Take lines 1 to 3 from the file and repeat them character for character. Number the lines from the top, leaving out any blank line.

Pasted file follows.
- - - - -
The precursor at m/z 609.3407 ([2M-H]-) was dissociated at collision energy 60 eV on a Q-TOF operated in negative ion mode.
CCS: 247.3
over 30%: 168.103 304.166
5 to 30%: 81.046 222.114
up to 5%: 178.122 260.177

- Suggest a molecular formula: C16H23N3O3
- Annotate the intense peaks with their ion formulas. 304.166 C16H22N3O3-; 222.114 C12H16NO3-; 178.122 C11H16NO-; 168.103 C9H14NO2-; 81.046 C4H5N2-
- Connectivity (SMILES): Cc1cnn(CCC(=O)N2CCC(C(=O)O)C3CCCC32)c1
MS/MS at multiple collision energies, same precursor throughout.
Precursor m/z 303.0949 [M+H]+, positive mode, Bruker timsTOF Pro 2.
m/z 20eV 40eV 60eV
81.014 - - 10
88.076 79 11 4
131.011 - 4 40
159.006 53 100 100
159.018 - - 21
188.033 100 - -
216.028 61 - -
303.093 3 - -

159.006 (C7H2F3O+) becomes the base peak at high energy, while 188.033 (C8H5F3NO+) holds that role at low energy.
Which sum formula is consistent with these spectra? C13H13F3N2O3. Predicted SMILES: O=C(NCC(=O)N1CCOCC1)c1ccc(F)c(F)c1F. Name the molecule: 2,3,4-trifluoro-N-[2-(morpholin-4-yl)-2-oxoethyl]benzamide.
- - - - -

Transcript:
The precursor at m/z 609.3407 ([2M-H]-) was dissociated at collision energy 60 eV on a Q-TOF operated in negative ion mode.
CCS: 247.3
over 30%: 168.103 304.166